Joel Dembe – Canada’s #1 Wheelchair Tennis Athlete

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***Joel has always been in love with sports. He was born with a benign tumour that was removed near his spine, which developed into a partial-paralysis causing both a scoliosis and partial nerve damage to his body. As a child, Joel was very active and competed in a variety of sports including track and field, sledge hockey, challenger baseball, and golf. It wasn’t until he was introduced to Frank Peter Jr., one of the country’s top wheelchair tennis players, that he truly found his passion. Wheelchair tennis combined both speed, power, and eye-hand coordination. A sport that demanded that you be good at so many different things all at once.

After a few years, Joel rose to the top of Canada’s junior rankings. At age 19, he made Canada’s National Development. As part of the development team, he was introduced to some of Canada’s top coaches, trainers and players, and continued to progress as a tennis player while attending the Sports Management program at the Brock University. In recent years, he has been training with the ACE Tennis coaches who helped him to finally become the number one ranked Canadian in the ITF Men’s Wheelchair tennis singles ranking in July 2011 and Canada’s #1 ranked wheelchair tennis athlete in October 2011. Joel is currently in training for the London 2012 Paralympics.  If you wish to help Joel reach his goals, you can make a tax deductible donation at www.joeldembe.ca***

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ONcourt: Joel, tell us what it means to you to be Canadian Nationals Singles and Doubles Champion.

Joel Dembe: Winning the Canadian Nationals Singles and Doubles titles are proof that hard work really does pay off!  I now realize that the sacrifices that I’ve made throughout the year to get to this point were totally worth it. I’ll be able able to call myself a National Champion for the rest of my life.

ONcourt: What do you feel was the most contributing factor to your championship? Was it technical, tactical, maybe psychological?

Joel Dembe: Mostly psychological. In year’s past, I was not mentally strong enough to beat opponents, especially when it came to crucial points. Have to give credit to Stephanie Nihon who gave me tools to calm my brain and develop a routine that would work for me. I would usually dig myself into a deep hole in a match, which would be very hard for me to crawl out of, and now that just doesn’t happen anymore. Having the ability to calm my thoughts throughout the match allows my tennis ability to really come through.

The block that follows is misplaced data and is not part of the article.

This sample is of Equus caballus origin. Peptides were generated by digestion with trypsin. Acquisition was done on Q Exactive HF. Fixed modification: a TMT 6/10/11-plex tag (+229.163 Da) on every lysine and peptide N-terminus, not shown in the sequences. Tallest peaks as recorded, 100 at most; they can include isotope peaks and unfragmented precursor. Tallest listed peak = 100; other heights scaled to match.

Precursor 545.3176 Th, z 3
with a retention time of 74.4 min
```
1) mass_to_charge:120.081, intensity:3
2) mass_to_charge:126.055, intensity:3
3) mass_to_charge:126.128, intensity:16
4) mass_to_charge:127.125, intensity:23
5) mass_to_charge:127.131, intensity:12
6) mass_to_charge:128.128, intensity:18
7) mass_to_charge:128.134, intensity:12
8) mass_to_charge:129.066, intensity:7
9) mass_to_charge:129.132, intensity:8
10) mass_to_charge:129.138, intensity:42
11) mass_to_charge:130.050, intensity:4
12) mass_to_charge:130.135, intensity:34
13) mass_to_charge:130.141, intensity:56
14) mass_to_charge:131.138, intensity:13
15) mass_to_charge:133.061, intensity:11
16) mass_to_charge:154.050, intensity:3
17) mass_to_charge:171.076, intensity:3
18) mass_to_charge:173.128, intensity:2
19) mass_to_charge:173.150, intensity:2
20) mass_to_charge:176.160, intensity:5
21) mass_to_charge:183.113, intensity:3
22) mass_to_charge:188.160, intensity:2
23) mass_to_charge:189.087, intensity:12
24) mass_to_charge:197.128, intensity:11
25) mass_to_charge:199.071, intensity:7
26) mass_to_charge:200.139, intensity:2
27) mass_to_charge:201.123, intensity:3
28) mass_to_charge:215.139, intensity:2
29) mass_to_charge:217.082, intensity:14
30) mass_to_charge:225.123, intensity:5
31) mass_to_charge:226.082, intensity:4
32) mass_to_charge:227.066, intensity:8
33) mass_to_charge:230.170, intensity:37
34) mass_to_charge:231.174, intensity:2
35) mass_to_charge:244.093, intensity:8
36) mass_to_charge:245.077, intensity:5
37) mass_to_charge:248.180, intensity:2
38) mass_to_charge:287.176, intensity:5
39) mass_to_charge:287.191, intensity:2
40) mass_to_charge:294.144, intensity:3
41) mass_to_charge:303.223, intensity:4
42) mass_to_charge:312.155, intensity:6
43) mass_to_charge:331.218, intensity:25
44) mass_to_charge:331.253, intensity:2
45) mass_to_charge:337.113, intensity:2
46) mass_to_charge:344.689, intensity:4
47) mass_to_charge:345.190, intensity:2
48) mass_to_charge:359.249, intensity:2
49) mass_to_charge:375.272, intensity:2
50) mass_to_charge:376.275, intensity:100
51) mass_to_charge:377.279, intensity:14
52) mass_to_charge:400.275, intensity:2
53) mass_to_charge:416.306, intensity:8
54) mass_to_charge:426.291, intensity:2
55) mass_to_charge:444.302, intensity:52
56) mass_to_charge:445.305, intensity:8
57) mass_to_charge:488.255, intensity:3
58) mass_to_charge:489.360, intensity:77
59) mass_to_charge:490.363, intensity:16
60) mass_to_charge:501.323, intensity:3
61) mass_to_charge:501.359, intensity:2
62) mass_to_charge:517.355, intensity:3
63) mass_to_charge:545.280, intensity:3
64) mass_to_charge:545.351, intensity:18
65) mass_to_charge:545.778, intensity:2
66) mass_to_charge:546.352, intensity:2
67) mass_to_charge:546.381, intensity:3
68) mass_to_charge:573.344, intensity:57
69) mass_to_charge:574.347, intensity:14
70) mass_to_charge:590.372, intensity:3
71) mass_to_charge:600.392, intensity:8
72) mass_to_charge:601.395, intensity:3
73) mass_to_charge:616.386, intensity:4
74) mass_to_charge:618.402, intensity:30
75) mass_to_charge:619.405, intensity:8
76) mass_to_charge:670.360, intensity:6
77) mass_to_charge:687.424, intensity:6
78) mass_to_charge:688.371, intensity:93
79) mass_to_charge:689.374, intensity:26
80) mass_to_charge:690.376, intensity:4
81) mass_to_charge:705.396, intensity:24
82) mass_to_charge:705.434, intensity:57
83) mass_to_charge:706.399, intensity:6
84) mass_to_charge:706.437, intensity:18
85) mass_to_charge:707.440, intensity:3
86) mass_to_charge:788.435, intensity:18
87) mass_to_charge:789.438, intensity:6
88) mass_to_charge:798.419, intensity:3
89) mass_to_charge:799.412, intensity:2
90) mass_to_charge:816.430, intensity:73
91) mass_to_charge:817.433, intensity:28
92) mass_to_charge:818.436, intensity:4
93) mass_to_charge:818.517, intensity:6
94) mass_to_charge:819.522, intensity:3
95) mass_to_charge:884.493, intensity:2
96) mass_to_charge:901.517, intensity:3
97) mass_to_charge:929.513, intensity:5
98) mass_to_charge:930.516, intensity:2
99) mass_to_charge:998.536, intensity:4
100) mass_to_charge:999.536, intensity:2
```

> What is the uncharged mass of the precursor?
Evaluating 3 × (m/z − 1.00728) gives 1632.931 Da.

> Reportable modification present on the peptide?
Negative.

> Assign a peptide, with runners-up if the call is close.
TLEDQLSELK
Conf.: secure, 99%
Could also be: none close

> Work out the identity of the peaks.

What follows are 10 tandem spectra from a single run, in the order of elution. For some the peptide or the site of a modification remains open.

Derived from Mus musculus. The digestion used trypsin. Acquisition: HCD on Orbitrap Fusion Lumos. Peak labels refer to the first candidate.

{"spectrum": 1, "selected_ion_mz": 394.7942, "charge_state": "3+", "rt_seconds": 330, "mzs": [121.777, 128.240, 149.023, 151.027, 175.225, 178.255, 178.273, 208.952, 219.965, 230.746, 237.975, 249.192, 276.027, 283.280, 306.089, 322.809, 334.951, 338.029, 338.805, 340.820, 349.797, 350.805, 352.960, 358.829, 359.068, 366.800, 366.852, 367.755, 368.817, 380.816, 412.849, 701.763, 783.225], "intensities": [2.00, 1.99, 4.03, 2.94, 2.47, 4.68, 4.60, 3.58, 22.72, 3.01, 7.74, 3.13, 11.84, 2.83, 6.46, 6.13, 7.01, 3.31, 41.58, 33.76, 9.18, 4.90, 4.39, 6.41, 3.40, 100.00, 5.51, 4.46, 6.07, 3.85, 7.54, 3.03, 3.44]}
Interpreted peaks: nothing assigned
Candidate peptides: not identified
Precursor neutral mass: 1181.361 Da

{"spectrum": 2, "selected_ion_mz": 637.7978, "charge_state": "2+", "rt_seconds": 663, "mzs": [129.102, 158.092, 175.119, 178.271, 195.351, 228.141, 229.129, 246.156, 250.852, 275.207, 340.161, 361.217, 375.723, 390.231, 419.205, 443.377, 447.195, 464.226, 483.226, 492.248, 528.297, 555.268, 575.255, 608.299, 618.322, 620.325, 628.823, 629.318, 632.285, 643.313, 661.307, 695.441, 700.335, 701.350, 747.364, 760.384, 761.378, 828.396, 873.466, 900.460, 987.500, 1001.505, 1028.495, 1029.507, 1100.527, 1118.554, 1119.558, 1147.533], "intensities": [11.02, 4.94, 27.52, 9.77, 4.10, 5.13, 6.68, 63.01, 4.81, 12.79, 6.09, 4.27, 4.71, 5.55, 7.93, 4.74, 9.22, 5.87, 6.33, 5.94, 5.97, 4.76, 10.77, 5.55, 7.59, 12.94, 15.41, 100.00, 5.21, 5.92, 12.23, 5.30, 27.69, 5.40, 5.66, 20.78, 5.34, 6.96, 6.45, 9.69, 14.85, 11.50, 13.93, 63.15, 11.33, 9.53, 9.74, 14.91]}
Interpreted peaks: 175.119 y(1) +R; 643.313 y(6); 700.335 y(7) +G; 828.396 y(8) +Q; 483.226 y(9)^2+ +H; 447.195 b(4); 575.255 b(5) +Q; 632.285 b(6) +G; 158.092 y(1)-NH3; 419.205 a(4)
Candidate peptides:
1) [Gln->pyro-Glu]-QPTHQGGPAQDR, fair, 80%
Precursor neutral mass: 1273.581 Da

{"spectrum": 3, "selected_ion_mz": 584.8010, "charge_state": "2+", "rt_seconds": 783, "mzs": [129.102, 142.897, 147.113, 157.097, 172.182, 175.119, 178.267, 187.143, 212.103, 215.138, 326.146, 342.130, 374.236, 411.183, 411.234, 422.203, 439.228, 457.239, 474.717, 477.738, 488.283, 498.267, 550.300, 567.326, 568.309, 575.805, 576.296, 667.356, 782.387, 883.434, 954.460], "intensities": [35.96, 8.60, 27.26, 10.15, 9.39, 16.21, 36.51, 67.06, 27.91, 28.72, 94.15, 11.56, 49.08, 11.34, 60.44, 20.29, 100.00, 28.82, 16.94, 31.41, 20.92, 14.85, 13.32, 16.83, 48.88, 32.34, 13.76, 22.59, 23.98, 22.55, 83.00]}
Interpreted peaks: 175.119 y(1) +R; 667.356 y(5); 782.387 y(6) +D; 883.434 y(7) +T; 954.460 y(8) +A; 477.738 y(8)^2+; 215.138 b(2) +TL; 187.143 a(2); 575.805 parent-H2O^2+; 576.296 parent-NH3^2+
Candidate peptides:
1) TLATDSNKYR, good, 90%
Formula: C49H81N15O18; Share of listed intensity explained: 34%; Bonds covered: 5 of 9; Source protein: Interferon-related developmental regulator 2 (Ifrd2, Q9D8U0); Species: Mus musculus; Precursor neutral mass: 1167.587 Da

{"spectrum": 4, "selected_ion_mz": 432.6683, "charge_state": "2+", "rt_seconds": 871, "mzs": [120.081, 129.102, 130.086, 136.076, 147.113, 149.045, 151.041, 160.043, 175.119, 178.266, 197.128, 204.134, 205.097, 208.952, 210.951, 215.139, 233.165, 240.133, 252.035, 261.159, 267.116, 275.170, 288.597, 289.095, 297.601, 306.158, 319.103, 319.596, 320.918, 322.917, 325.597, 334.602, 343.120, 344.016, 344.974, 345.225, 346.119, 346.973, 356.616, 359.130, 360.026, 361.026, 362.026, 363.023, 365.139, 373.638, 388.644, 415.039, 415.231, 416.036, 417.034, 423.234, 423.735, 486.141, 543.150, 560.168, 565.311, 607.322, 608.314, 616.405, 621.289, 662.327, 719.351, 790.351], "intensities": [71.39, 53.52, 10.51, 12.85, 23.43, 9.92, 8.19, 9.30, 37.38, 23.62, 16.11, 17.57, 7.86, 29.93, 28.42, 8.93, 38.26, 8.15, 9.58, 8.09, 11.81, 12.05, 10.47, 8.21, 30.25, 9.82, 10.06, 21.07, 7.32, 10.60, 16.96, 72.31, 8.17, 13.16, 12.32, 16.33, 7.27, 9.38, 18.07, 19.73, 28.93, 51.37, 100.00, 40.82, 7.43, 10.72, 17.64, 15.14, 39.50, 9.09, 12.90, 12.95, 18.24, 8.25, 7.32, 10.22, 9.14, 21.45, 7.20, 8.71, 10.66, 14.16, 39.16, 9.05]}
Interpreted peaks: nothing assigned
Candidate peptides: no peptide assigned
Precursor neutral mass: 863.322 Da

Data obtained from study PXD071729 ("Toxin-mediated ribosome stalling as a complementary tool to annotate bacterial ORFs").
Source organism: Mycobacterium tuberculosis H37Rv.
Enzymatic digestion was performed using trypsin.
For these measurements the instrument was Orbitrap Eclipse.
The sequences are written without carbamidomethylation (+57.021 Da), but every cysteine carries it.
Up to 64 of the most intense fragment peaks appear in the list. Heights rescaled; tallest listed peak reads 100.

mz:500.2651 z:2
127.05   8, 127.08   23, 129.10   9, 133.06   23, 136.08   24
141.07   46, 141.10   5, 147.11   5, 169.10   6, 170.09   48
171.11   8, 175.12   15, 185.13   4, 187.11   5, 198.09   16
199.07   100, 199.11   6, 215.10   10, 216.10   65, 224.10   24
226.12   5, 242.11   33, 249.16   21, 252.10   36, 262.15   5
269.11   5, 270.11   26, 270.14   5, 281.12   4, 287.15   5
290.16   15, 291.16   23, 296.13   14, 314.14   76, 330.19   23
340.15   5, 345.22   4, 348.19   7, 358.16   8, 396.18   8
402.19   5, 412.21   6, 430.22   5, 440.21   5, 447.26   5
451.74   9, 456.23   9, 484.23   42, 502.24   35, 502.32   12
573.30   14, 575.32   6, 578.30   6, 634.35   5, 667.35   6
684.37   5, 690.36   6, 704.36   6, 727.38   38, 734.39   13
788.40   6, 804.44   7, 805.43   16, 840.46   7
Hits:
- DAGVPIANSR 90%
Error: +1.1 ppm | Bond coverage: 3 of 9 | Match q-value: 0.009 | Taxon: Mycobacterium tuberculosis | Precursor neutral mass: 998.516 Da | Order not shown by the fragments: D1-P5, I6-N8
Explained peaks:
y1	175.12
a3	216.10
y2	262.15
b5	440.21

Also, I would have to say the amount of time I’ve spent on court with Ben Armstrong along with several hitting partners has contributed as well, in addition to bulking up physically with the help of Jonathan Skelcher.

Finally, the night before the final I went to bed at 7:30pm. My body was extra-rested and energized when it came time for me to play.

ONcourt: Did you celebrate your win in any special way?

Joel Dembe: I didn’t celebrate whatsoever the night I won. I ended up doing laundry and cleaning my room at a fellow player’s house, whom I had stayed with during the Nationals. We also had training camp on the Monday & Tuesday, so I needed to give myself some much needed rest. I’ll hopefully have a chance to celebrate after the Para-Pan Am Games next month in Mexico.

ONcourt: Congratulations on making it to London 2012. How will you adjust your training to get ready for that?

Joel Dembe: Haven’t made it to London 2012, although I’m certainly well on my way to getting there.

ONcourt: What do you most look forward to during the Olympics in 2012?

Joel Dembe: Again, don’t want to comment on this just yet as I haven’t officially made it yet. I will know by next Spring.

ONcourt: Do you know much about the competition you will face during the Olympics and do you feel that the Canadian wheelchair level is world-level?

Joel Dembe: I know a lot about the competition that I will face, and certainly Canada as a country is well behind the curve. Both Europe and Asia completely dominate the sport, with North/South America having only 4-5 players in the top 50. Canada, along with the United States, is currently is trying to develop the next wave of talent that can compete at the same level as the Europeans, and hopefully our country will get there over the next few years.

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The two most widely reported second serve statistics in professional tennis are the number of double faults a player hit, and their second serve winning percentage. If we’re trying to understand the effectiveness of a particular player’s second serve, relying only on those statistics has significant drawbacks. Article by Michal Kokta.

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